For brand marketers, partnering with the right destination mailbox will help capture customers’ attention. As you’re evaluating these new consolidator sites, keep in mind some of the key features that should be offered to make sure the experience will be a successful one — for the brand and the consumer. These could include:
- Branded encounters: inbound mail of all types, as well as online bill pay and permission-based marketing; plus creative experiences that leverage the digital medium.
- Targeted cross-sell: analytics-based insights captured and used to drive right-time, relevant messaging.
- Customized content: real, one-to-one focused communications that hone in on and addresses specific consumer needs and concerns.
- Increased self-service: opportunities to get answers and complete transactions more easily and efficiently — 24 hours, seven days a week.
- Links to web or social media: ways to easily move between different media and destination sites.
As single destination sites for consumers are evolving, forward-thinking brands can have a say in how a solution will work to bolster a brand’s identity and integrity, while best serving the needs of its customers. The digital mailbox will change the game in favor of digital marketers who know how to be where their customers can find convenient, comprehensive service.”
Public information requirements during any crisis are significant. However, with local officials having to conduct their duties while also worrying about evacuating, it makes this effort to communicate accurate and timely information to the public even more challenging.
Here are my thoughts, as they relate to crisis communications, having been impacted by the Waldo Canyon Fire.
Our hearts and prayers go out to all those who lost loved ones and property. Also, to business owners who lost customers and had to lay off employees during the Waldo Canyon Fire due to the economic impacts of this major disaster.
Fortunately, the fire is now 100% contained. However, the community will be in recovery for sometime and most are already hard at work picking up the pieces from the worst fire in Colorado history. My family and business were on standby to evacuate, but were one of the fortunate ones that did not have to. We deeply thank our fire fighters, police and emergency management teams.
With what happened in Colorado Springs — 347 homes destroyed and 18,247 acres burned– local community leadership (El Paso County, Colorado Springs, Teller County, Woodland Park, etc.) were all under the microscope to provide citizens with information. The comfort citizens get when knowing that community leaders are doing everything possible is hard to describe during a crisis. A visible presence is strong evidence that local leadership is aware and taking action to do all to keep citizens safe. Also, being visible can not always be done only when the leadership has a free moment. Leaders MUST make time, be articulate and always have a caring attitude. We saw this going on in the daily sessions with the media.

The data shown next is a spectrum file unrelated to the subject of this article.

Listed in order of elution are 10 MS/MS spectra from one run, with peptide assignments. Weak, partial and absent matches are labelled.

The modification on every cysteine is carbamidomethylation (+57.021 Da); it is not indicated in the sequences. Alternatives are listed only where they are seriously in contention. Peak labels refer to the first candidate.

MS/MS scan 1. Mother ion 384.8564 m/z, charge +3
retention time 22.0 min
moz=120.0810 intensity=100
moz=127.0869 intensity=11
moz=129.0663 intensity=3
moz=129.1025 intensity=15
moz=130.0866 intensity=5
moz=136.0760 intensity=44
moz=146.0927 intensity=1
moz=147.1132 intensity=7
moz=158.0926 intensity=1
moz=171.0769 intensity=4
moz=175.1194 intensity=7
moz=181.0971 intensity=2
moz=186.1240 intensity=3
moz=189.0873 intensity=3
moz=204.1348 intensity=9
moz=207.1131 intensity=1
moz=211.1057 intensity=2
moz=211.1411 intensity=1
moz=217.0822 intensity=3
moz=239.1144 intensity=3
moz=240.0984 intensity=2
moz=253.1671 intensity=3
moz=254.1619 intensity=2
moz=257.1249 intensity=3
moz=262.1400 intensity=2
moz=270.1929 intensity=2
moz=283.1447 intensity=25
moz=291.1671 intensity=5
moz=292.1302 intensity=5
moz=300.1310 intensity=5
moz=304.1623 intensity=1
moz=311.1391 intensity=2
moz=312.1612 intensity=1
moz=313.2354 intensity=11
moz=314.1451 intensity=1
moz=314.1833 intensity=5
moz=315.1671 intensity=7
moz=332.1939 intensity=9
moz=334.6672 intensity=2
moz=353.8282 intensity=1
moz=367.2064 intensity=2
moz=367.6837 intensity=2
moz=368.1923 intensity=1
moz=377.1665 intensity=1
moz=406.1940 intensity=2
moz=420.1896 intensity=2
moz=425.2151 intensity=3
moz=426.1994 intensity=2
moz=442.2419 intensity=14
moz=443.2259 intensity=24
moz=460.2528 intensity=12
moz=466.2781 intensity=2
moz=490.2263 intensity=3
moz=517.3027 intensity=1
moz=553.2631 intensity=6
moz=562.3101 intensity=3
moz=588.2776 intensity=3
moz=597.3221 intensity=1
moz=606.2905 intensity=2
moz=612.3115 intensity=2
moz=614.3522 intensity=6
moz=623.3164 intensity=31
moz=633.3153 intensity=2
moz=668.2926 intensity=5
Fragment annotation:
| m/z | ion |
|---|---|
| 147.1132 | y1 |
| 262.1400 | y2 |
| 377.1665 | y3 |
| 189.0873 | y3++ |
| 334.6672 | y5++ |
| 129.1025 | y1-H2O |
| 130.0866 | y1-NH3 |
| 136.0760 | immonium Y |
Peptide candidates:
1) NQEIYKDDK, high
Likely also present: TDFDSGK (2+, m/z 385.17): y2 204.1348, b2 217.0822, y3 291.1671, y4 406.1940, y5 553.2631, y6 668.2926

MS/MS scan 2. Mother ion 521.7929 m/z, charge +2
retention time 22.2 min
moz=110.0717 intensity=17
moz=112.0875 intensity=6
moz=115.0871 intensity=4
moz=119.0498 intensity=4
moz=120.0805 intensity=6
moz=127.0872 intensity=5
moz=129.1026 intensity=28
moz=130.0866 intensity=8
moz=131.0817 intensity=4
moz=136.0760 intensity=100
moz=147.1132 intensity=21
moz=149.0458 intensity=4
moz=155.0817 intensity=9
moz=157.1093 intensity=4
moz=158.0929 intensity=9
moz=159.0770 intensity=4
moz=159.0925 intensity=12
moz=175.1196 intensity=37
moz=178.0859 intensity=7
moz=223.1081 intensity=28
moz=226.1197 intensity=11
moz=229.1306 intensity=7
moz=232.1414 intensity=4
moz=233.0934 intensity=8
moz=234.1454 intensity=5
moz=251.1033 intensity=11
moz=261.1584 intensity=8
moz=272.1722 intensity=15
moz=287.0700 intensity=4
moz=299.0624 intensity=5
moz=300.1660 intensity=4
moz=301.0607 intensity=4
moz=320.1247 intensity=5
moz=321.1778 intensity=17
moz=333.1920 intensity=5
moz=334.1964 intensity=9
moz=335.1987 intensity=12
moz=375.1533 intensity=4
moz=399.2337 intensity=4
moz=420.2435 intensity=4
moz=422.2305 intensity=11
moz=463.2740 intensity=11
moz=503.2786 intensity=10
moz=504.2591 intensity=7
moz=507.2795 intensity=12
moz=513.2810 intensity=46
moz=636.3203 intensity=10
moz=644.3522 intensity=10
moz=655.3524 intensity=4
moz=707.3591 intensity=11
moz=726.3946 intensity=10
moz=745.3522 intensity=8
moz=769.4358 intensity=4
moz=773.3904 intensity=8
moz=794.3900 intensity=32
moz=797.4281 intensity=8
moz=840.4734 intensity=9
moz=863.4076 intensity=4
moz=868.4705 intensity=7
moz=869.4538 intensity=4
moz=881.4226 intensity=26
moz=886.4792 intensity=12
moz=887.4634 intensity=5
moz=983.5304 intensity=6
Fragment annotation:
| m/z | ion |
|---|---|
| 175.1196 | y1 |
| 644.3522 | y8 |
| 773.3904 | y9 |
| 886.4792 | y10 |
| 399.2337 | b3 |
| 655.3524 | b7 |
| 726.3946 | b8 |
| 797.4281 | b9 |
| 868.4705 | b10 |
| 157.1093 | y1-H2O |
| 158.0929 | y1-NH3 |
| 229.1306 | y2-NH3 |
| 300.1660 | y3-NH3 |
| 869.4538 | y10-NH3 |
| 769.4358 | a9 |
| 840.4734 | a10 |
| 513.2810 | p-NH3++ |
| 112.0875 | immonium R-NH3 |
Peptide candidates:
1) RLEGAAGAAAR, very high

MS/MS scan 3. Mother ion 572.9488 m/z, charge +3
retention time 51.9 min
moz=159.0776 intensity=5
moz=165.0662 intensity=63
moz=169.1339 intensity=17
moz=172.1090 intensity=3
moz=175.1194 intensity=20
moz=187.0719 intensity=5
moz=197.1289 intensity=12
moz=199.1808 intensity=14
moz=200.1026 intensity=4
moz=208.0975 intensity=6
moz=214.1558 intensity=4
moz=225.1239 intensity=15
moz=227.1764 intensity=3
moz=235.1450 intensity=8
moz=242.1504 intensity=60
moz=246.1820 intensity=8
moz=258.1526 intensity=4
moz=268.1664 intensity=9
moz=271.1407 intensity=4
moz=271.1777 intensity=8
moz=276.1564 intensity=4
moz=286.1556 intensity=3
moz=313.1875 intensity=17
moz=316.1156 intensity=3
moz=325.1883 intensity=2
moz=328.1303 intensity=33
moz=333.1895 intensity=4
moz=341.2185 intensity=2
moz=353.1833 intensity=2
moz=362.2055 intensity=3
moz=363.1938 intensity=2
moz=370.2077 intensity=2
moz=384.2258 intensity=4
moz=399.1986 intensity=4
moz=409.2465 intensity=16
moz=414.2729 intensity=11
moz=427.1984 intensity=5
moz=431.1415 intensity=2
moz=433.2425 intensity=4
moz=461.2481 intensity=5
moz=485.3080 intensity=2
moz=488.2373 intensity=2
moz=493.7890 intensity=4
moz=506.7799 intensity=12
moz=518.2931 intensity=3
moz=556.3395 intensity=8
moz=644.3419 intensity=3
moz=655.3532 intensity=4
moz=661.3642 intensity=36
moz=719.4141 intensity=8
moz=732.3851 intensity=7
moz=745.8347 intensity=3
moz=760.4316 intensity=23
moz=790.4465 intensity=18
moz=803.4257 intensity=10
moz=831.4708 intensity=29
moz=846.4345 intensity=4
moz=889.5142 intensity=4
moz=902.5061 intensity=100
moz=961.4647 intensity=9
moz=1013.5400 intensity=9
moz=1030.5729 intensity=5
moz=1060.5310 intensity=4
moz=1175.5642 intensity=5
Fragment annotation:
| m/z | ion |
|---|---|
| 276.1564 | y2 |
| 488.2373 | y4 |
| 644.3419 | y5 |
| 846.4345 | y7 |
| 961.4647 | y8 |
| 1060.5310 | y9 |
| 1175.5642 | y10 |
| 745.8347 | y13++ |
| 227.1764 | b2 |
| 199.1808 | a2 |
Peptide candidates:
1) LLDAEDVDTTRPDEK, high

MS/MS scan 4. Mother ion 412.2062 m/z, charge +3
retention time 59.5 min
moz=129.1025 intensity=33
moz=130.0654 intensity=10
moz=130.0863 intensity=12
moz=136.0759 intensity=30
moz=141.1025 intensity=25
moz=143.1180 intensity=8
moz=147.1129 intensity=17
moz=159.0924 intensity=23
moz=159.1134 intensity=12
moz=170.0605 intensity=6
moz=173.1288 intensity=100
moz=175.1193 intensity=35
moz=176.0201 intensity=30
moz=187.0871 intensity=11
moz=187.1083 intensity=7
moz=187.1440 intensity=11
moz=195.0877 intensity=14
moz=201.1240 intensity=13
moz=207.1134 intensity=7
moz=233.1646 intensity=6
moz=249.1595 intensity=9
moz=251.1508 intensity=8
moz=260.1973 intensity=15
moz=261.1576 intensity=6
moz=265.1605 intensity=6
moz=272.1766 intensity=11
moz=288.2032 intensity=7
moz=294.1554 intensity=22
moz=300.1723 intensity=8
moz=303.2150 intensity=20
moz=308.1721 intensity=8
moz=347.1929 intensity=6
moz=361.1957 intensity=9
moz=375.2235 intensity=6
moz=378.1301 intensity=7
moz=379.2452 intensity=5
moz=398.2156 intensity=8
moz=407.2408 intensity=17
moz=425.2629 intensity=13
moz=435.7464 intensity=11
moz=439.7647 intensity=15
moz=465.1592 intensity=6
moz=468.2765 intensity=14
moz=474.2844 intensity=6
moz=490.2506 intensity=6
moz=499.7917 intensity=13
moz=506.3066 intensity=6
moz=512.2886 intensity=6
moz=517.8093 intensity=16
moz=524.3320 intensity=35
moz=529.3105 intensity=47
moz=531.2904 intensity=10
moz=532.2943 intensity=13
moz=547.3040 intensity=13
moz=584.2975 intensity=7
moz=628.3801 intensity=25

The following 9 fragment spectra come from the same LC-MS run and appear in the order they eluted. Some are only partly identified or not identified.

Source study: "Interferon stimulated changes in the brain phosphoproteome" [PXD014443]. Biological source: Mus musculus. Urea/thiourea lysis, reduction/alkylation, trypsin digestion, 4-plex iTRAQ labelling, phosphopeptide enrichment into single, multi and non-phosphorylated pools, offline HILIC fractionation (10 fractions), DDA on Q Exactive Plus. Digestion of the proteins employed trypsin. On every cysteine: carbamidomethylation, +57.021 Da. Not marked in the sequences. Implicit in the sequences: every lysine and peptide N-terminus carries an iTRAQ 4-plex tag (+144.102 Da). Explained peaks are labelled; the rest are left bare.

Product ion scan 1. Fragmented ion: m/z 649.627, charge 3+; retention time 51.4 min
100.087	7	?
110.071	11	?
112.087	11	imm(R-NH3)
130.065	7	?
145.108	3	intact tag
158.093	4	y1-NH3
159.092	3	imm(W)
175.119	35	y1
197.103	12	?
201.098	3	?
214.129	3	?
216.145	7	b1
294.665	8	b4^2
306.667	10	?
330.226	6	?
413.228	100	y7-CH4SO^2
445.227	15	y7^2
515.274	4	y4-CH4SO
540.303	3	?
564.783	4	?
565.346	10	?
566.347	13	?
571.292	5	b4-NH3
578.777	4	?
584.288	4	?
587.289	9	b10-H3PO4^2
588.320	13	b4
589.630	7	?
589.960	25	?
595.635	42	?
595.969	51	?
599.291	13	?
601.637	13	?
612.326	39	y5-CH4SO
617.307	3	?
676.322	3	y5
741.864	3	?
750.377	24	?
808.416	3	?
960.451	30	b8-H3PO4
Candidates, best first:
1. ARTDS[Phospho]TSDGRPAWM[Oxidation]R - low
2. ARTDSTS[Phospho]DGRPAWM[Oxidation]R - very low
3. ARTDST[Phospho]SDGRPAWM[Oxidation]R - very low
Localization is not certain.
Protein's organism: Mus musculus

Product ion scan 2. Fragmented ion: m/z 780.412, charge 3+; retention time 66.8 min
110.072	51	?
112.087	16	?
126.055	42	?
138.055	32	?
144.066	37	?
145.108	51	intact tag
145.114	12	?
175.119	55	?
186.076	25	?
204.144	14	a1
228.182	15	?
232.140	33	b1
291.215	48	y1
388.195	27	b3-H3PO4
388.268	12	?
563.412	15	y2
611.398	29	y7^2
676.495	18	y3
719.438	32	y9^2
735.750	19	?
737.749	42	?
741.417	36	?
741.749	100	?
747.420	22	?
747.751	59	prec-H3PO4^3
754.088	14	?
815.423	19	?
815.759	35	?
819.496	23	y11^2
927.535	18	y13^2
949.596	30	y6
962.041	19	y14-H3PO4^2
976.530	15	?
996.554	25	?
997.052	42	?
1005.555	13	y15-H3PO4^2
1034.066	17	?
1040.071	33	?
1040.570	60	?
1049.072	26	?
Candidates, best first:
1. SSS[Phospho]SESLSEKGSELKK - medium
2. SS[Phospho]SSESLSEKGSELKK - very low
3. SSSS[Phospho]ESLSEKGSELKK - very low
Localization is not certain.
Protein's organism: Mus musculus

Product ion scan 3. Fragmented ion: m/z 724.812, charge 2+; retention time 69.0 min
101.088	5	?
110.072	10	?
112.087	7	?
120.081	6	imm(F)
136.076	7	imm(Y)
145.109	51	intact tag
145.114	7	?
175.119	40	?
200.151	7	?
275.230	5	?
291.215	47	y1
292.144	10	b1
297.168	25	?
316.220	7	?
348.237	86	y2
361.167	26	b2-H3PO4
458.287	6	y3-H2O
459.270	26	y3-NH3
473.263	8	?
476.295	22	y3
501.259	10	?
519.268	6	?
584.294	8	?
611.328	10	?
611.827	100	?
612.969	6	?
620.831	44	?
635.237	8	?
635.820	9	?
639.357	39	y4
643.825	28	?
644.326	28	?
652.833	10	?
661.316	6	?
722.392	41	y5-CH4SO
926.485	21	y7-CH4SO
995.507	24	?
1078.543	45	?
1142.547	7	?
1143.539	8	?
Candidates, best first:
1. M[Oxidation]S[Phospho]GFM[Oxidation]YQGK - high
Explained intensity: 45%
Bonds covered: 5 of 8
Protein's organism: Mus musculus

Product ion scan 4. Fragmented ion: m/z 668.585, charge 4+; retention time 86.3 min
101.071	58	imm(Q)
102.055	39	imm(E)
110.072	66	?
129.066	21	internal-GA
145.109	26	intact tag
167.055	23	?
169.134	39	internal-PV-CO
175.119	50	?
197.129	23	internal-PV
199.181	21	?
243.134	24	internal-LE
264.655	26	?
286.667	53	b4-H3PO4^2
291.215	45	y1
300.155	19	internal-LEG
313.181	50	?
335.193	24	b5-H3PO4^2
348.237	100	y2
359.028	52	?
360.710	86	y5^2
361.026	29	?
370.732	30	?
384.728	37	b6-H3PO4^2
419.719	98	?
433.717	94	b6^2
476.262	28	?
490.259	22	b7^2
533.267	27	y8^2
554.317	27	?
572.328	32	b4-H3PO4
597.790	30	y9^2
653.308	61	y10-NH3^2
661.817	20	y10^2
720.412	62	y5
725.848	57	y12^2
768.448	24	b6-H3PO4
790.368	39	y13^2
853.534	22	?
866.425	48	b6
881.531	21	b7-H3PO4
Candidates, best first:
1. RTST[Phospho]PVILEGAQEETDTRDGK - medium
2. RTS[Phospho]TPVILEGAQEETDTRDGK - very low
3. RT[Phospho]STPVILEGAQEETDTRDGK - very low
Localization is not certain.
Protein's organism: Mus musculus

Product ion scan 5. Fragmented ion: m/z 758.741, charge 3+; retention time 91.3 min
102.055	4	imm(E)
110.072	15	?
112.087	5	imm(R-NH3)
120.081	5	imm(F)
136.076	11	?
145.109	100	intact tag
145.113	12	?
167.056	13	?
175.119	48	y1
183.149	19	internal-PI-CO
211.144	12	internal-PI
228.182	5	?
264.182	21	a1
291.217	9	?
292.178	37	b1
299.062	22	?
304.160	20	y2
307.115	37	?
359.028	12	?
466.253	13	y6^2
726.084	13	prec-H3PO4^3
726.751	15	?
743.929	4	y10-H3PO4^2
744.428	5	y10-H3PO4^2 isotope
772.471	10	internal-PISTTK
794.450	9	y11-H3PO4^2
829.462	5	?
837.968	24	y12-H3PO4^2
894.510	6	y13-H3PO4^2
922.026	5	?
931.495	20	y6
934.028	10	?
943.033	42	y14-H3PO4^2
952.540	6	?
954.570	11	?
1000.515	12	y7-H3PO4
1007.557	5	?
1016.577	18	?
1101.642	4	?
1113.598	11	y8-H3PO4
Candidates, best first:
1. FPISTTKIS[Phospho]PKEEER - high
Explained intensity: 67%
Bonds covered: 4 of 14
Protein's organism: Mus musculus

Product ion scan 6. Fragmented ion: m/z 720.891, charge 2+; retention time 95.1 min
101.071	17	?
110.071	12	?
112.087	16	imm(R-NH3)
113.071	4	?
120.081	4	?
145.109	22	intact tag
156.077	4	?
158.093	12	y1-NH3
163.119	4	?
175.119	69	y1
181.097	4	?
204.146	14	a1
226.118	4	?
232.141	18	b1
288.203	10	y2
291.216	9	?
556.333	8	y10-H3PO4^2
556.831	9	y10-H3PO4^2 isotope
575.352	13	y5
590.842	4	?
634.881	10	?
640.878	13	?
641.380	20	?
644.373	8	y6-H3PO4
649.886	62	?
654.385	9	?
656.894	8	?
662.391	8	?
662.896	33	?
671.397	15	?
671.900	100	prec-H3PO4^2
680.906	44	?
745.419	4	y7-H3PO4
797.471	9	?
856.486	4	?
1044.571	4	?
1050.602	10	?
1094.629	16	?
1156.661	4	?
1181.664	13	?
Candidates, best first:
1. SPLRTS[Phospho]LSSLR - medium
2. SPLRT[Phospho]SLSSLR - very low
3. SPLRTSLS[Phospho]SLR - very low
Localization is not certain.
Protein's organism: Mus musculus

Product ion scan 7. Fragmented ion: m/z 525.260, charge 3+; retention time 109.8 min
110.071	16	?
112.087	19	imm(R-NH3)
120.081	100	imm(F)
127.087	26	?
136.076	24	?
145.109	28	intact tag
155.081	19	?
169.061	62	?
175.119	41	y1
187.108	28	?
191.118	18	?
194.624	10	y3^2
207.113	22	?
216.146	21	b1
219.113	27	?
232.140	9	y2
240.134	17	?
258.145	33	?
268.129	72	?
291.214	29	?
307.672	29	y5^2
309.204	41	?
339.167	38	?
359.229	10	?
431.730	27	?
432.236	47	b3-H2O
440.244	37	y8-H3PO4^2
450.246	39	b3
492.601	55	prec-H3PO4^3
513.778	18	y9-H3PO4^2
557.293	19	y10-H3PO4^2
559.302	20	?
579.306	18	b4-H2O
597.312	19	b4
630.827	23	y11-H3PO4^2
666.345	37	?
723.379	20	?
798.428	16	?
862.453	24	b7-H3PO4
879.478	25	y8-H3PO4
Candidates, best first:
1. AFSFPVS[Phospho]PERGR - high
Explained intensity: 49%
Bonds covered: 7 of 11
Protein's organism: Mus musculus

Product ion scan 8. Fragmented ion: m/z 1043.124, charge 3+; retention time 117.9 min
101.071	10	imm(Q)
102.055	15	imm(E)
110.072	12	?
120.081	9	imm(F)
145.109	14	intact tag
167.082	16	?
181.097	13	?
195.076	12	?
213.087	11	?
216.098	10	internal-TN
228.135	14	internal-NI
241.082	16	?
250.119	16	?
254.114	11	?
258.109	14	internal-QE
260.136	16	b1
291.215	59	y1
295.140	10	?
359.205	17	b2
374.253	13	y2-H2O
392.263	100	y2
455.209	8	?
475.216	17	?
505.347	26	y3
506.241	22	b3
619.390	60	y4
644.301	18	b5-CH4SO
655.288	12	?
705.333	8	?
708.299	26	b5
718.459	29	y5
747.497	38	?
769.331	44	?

Being defensive does not build confidence for citizens. Determining what went right or wrong needs to be left to after everyone is safe and the crisis has been controlled.
With people evacuated and on stand by to evacuate we can not assume that merely telling them go to a website is going to work for them. Other methods for disseminating public information must be used. And yes, information has to be repeated as citizens are under stress and might not see, read or hear the initial release of information.
Here are public information tools that were used during the Waldo Canyon Fire and can be a lesson for other communities.
1. Official websites.
2. Social media.
3. Community and Business Marquees: Scrolling information on evacuation and resource locations
4. Factual information released to the media on a frequent basis to include conducting interviews.
5. Priority by community leadership to conduct community meetings.
6. Central location where citizens could go IN PERSON to get the latest information.
7. Use of on-going media press conferences to distribute the information if a presence by a local official was not practical. For example, having the Incident Commander in Colorado Springs mention what was going on up close to our town instead of depending on the media to ask the question was very useful to concerned citizens.
8. Flyers were posted in business locations and other areas that citizens have access to with regards to community meetings.
9. Use of electronic reverse 911 or Alerts
10. Email blasts. For example the Greater Woodland Park Chamber sent out official information to membership.
As the former Director of Public Affairs at NORAD and USNORTHCOM, I have had my share of crisis communication planning and execution. However, having to live personally through a fire and see the public information efforts conducted by others I salute all involved in this heroic endeavor to keep us informed.